Armored [Blu-Ray] Armored [Blu-Ray]

Armored [Blu-Ray] Armored [Blu-Ray]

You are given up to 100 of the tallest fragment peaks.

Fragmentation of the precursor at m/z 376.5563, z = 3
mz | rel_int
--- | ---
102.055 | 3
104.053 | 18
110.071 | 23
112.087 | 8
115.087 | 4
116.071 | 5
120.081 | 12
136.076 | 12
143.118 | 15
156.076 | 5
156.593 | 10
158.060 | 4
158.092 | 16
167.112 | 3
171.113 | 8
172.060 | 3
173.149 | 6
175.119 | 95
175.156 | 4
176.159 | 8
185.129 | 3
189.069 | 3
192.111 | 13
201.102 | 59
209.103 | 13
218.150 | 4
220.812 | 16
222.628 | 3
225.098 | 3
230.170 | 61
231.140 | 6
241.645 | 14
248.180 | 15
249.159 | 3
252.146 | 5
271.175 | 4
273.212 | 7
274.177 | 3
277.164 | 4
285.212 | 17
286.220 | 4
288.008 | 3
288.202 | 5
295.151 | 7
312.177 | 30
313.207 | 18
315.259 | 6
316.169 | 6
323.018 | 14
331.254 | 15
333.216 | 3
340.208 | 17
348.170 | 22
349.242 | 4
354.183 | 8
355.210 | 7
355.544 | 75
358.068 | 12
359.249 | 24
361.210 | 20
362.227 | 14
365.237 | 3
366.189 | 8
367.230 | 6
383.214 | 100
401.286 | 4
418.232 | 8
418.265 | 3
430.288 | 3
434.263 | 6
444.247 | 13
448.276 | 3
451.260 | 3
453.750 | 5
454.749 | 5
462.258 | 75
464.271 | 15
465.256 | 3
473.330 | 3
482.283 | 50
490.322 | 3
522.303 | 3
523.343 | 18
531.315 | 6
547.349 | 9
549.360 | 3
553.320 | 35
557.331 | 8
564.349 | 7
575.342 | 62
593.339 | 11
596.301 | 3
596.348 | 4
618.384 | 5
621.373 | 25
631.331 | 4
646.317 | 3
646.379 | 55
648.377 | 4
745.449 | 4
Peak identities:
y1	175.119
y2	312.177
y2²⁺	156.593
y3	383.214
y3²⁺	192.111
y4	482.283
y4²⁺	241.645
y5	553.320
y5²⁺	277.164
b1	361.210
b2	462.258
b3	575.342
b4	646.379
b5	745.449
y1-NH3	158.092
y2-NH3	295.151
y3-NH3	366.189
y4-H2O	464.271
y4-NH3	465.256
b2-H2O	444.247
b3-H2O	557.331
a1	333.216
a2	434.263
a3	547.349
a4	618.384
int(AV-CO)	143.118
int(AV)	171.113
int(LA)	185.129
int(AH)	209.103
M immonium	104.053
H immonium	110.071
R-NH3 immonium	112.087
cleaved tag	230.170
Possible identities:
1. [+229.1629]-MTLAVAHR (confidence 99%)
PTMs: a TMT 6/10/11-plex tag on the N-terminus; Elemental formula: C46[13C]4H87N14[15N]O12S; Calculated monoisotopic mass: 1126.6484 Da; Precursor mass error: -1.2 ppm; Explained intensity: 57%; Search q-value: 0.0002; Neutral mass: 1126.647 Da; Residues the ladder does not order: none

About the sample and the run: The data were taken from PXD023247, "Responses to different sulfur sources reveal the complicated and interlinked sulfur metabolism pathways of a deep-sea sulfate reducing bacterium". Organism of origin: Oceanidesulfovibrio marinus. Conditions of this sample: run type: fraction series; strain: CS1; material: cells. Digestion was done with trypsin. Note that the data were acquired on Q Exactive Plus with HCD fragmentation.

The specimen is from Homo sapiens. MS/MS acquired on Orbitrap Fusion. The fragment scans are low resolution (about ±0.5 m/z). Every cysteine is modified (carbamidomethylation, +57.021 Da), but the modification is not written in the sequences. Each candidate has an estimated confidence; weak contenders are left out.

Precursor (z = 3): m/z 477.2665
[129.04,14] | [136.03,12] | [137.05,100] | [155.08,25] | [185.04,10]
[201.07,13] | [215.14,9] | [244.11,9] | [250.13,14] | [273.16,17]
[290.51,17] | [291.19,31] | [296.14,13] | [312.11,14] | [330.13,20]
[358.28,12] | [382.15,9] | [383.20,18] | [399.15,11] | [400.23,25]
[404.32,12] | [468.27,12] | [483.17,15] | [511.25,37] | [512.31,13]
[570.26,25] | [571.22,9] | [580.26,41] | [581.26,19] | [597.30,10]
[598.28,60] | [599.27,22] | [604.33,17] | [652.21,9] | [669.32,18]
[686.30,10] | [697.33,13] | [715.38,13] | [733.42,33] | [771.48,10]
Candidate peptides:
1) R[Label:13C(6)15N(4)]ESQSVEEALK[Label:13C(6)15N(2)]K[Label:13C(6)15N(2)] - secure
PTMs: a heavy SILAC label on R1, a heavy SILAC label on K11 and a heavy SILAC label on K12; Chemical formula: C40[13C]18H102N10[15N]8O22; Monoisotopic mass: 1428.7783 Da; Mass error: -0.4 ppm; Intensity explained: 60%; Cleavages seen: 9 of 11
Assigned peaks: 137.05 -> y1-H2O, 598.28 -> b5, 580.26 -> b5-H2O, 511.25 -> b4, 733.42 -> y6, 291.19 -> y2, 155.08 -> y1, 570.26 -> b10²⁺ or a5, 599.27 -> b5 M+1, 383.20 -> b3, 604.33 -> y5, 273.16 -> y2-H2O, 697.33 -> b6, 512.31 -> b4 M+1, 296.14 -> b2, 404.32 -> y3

It's been some time since we've seen a decent spin on the heist flick. Contrary to a bit of critical lashing that most likely helped hit the film's theatrical snooze button, Nimrod Antal has done just that with Armored. Not to say it's an exceptional film, just one as solidly made as the armoured trucks the story hinges on. Columbus Short is the fresh face amongst a team of veterans, both in character and in cast. Matt Dillon, Jean Reno, Laurence Fishburne, Skeet Ulrich and Prison Break's Amaury Nolasco are the senior crew of an armoured truck company, always ribbing each other about robberies. Until, that is, they inform their military trained new colleague of their intentions to actually rob themselves when their truck is carrying 42-million dollars. Initially resistant, external pressures involving his younger brother and a child welfare agent (Drag Me To Hell's vomiting gypsy, Lorna Raver, in Armored's sole, and brief, female role) force Columbus's character to go along with the plan. The idea is that there are no bad guys, so nobody should get hurt. Right. If there are no bad guys then there are no good guys either, just guys making difficult decisions once shit and fan are forced into a sit down. Dillon, Reno and Fishburne are reliably solid in their roles as tired ringleaders ready for a payday. The surprising work comes courtesy of someone we haven't seen much of lately: Skeet Ulrich. His desperate vulnerability and uncertainty as Dobbs hint at the potential for a career resurgence if he's given meatier roles. The other pleasant surprise (at least for Heroes fans) is evidence that Milo Ventimiglia (Peter Petrelli) has some range in his portrayal of a straight-laced young cop stumbling into a bad situation. In less capable hands, this could've been forgettable genre fodder, but Antal has a knack for milking great work from his crew. The cinematographer captures beautiful, metaphoric light reflections and the action scenes are shot clearly, but with a mysterious tension that bodes well for Antal's upcoming Predators. A "Making Of," along with production design and stunt features, provides great behind-the-scenes content and information from the director, cast and writer. It's too bad they didn't rope in more than Milo, Skeet and a producer to do the lacklustre commentary track. Not that I'm not interested in how many veggie hotdogs Peter Petrelli (I mean, Milo) can scarf down, but some technical specs in a film this beautifully shot would've been appreciated. (Sony)